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1 in 9 patients with ovarian cancer may carry a mutation in BRCA1 or BRCA2 genes. Knowing one’s BRCA status may indicate how one may respond to certain therapies or risk of developing certain cancers. However, knowing your BRCA status is a decision that needs to be taken with careful consideration.
"For ovarian cancer patients, being a BRCA carrier means that there is a possibility of new treatments.. But what these results mean to the individual patient is unique to the patient and her circumstances. It’s never just a matter of offering a genetic test but this must, and I emphasise must, go hand in hand with genetic counselling,” adds Professor Dr Woo Yin Ling, Consultant GynaeOncologist at University Malaya.
Genetic counselling is typically provided by clinical geneticists or genetic counsellors. For Ms Yoon Sook-Yee, HGSACertified Genetic Counsellor and Head of the Familial Cancer Research Programme at Cancer Research Malaysia, the challenge is that she is only one of two accredited genetic counsellors in Malaysia, serving a population of up to 5,000 new breast cancer patients, 1,000 new ovarian cancer patients and countless relatives each year.
And so, together with Prof. Woo and many doctors nationwide, Cancer Research Malaysia has recently launched the MaGiC Study [Mainstreaming Genetic Counselling for Genetic Testing of BRCA1 and BRCA2 in Ovarian Cancer Patients in Malaysia]. In this study, Cancer Research Malaysia has collaborated with Professor Nazneen Rahman at the Institute of Cancer Research, Royal Marsden Hospital, London to implement their mainstreaming cancer genetics training modules to oncologists and gynaeoncologists in 21 sites across Malaysia. As part of this study, doctors in Klang Valley, Penang, Kedah, Malacca, Kelantan, Kuantan, Johor Bahru, Sabah and Sarawak will be able to provide some genetic counselling in the context of BRCA testing for ovarian cancer patients. By doing this, the team of doctors, genetic counsellors and scientists hope to improve access to genetic counselling and genetic testing in Malaysia.
The study would not be possible without the development of an affordable genetic test in collaboration with scientists at the University of Melbourne. For Dr Joanna Lim and Lai Kah Nyin, the leads in the genetic testing protocol at Cancer Research Malaysia, all the hard work in setting up a robust assay is worth it.
“With this study, we aim to get a better understanding of the barriers and challenges ovarian cancer patients face with genetic services in this country. We were fortunate enough to obtain a grant that covers the cost of genetic testing of 800 non-mucinous epithelial ovarian cancer patients in Malaysia. We hope that this study will improve access to genetic services in the interim as well as shape the future provision of genetic services in Malaysia,” quipped Dr Joanna Lim.
For more information about Royal Marsden’s Mainstreaming Cancer Genetics, please visit https://mcgprogramme.com/
For more information about our genetic testing services, download the information brochure here [Download PDF].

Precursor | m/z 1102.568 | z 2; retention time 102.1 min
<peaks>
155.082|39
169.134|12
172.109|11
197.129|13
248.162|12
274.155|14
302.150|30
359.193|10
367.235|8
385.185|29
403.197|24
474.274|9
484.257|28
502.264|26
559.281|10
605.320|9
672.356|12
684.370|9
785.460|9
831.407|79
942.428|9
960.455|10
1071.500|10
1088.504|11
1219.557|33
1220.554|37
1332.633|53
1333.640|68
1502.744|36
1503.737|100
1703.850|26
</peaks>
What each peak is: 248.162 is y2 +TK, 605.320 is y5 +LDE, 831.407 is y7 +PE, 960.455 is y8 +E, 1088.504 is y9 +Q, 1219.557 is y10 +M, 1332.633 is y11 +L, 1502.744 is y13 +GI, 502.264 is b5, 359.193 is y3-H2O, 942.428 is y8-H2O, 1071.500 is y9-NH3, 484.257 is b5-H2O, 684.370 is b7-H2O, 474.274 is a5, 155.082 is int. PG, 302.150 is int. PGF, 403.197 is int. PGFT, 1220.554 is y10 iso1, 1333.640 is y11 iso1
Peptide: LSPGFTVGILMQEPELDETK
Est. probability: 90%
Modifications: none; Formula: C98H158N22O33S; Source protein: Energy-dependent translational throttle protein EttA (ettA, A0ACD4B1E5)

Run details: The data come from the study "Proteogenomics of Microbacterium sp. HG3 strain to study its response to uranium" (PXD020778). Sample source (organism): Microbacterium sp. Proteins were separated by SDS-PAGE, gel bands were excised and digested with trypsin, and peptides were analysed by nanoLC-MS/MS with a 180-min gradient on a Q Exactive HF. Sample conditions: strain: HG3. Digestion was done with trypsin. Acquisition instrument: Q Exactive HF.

RECOMMENDATIONS FROM DOCTORS ON GENETIC TESTING FOR OVARIAN CANCER PATIENTS IN MALAYSIA 
01
Genetic counselling and testing can be offered to all women diagnosed with epithelial ovarian, tubal and peritoneal cancer regardless of family history and age.
02
Nine to fifteen percent (9-15%) of women with invasive ovarian cancer carry germline alterations in BRCA1 and BRCA2.
03
Approximately one-third of BRCA1 and BRCA2 carriers have no close relatives affected with cancer and approximately one-third are older than 60 years at the time of diagnosis.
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Pre- and post-test genetic counselling is recommended to understand the risks and limitations with genetic testing, ensure informed decision-making and enable accurate comprehension of genetic test results and its implications.
05
The gold standard for genetic testing is a comprehensive mutation test of all exonic regions, intronexon junctions and including a method for detection of large genomic rearrangements. Predictive testing can be offered for a known mutation in the family.
06
Women with altered BRCA1 or BRCA2 genes have an increased risk to breast and ovarian cancer, with average risks for ovarian cancer by age 70 years of 39-40% in BRCA1 mutation carriers, and 11-18% in BRCA2 mutation carriers, compared to less than 1% average Asian women.
07
Early ovarian cancer is asymptomatic and the available techniques have not been demonstrated to be effective for early diagnosis. Intensive screening for ovarian cancer in BRCA carriers is therefore not supported because of the current limitations in sensitivity and specificity of transvaginal ultrasounds and/or measurement of serum CA125 level.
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Risk reducing salpingo-oophorectomy (RRSO) is therefore recommended to BRCA1/2 mutation carriers once childbearing is complete.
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Use of Poly ADP Ribose Polymerase (PARP) inhibitors in BRCA-related ovarian cancer may be considered.